Play Live Radio
Next Up:
0:00 0:00
Available On Air Stations
Donate your vehicle during the month of April or May and you'll be entered into a $500 Visa gift card drawing!

Hispanic students were once segregated at this school. Now it will be a historic site

The Blackwell School in Marfa, Texas, pictured in May 2022.
Carlos Morales
The Blackwell School in Marfa, Texas, pictured in May 2022.

Students were not allowed to speak Spanish at school.

That was the rule that teachers instituted at a small West Texas schoolhouse near the United States-Mexico borderin the 1950s, even though Spanish was the native language for many of the Mexican-American children there.

TheBlackwell School in tiny Marfa, Texas, was just one of many segregated schools across the southwest where Hispanic children were taught separately from their white peers.

Now, the old adobe building is set to become anational historic site that supporters say will explore the often untold story of how school segregation played out in this corner of the U.S. The moment is the culmination of years of work by Blackwell alumni to preserve the school's history and to obtain formal recognitions for the site.

The school sits on a dusty lot in a quiet, residential part of Marfa. Built in 1909, the building is all that remains of what used to be a more sprawling campus.

Segregation of Hispanic students in Texas and the southwest often happened without laws requiring it

Mario Rivera, who grew up in Marfa, recently gazed around the building's two small rooms and remembered when he was an elementary student there, a time when this town of just a few thousand people was still heavily segregated.

"I hadn't really mixed with whites, because I come from the barrio," he says. "Out there, it's just my brothers and sisters, all Hispanics."

Marfa's Hispanic children attended the Blackwell School for decades, until 1965, when local schools finally integrated.

"Nobody told me that we were being segregated," Rivera says. "It's like I've said a bunch of times, I didn't even know what the word meant."

Unlike the historic segregation of white and Black students in the U.S., segregation of Hispanic students in Texas and across the southwest often happenedwithout laws on the books requiring it.

The inside of the existing Blackwell School museum.
/ Travis Bubenik
Travis Bubenik
The inside of the existing Blackwell School museum.

The racism of this system was evident even in Blackwell's classroom rules: White teachers often banned Hispanic students from speaking Spanish. Jonna Perrillo, professor at the University of Texas at El Paso,told Marfa Public Radio that some students were even beaten for it.

"Or put in closets, or given demerits for speaking Spanish, even on the playground," she said. "And this was policy."

Jessi Silva, another former Blackwell student, remembers when teachers forced her and her classmates to write pledges on slips of paper vowing not to speak Spanish. The students were then made to bury the pledges in a small box.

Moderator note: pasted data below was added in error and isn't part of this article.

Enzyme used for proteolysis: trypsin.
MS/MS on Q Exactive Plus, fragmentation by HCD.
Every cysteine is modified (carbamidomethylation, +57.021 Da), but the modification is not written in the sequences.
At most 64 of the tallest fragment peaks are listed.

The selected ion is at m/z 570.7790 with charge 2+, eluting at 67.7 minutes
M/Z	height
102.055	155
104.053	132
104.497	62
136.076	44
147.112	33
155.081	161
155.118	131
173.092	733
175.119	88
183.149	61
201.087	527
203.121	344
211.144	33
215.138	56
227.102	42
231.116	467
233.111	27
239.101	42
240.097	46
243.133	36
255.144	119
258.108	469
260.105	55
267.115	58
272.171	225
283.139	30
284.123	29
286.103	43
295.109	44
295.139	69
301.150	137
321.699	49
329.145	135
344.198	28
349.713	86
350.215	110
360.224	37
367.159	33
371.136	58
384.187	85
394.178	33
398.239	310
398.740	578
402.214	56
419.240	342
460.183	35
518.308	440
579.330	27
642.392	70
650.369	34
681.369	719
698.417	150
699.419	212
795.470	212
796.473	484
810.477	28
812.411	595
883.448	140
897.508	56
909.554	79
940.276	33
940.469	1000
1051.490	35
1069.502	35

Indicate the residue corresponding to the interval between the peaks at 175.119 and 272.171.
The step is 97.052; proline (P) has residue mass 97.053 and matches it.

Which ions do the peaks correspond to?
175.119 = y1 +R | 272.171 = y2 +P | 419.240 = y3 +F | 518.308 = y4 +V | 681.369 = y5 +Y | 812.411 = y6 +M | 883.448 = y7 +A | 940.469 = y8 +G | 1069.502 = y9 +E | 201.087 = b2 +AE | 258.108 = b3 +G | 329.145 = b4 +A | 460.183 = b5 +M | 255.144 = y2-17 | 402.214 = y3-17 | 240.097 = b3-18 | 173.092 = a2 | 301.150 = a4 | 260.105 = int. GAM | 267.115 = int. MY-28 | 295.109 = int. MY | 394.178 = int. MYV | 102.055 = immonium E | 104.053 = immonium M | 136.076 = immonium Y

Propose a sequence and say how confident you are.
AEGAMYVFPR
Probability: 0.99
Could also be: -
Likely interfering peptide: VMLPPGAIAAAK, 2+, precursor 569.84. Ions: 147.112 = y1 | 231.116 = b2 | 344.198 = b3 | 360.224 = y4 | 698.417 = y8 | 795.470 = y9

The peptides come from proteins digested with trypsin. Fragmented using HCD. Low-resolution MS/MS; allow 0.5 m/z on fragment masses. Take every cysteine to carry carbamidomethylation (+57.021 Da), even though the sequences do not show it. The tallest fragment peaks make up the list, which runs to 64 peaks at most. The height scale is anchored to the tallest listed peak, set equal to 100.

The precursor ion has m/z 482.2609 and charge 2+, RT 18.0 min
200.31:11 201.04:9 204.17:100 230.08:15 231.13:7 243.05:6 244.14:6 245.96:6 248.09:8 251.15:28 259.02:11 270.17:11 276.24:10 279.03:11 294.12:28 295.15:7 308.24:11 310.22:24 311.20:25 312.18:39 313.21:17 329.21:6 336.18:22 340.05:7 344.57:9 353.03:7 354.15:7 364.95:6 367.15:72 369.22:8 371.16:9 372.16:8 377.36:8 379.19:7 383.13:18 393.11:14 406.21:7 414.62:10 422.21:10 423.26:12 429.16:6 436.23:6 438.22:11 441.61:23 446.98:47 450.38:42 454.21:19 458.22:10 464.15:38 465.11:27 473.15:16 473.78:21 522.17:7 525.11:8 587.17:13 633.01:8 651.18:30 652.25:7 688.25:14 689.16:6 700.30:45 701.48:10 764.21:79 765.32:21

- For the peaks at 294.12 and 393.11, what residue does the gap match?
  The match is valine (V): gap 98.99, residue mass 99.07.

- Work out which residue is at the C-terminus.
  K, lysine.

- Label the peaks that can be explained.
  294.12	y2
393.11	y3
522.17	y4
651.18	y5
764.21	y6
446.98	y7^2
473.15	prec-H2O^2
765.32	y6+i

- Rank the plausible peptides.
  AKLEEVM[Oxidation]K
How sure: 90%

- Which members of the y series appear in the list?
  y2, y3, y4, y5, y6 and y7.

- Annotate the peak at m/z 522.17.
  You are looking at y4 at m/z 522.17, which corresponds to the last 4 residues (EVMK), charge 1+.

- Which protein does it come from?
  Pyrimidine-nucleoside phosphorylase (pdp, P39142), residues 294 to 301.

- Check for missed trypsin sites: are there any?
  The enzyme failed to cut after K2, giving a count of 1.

A hope that it's a step toward including more stories of Hispanic people in West Texas history

"We had gone to family funerals before, so we understood that there was a funeral going on, but we didn't know why," Silva recalled in a2017 StoryCorps conversation. "Everybody was really quiet when they buried Mr. Spanish."

An exhibit inside the Blackwell School museum describing an incident where students were forced to pledge to not speak Spanish.
/ Travis Bubenik
Travis Bubenik
An exhibit inside the Blackwell School museum describing an incident where students were forced to pledge to not speak Spanish.

Despite these painful memories, some former Blackwell students also look back fondly on their time there. That's because, they say, they received a good education, one they might have not had access to without the school.

Gretel Enck, president of the alumni-founded group Blackwell School Alliance, says those mixed memories are an important part of this history.

"It's a mosaic of everybody's experience who came here, and we shouldn't be afraid of that complexity," she says.

Rivera, one of the former students, hopes the new historic site that Congress recently approved will also be a step toward including more stories of Hispanic people in West Texas history, which is often dominated by tales of anglo ranchers.

"Because this used to belong to Mexico," he says. "What happened to all of those Mexicanos that came here and settled here? A lot of history is lost, forgotten or just swept under the rug."

The existing museum at the old Blackwell schoolhouse will eventually be expanded. According to Enck, the historic site designation is already drawing new visitors.

Copyright 2022 Marfa Public Radio

Travis graduated from the University of Texas at Austin, where he spent most of his time working for UT's student-run radio station, KVRX. There he hosted an alternative folk program for over 2 years, served as Traffic Manager, and was eventually appointed Station Manager.
Related Content

You make NHPR possible.

NHPR is nonprofit and independent. We rely on readers like you to support the local, national, and international coverage on this website. Your support makes this news available to everyone.

Give today. A monthly donation of $5 makes a real difference.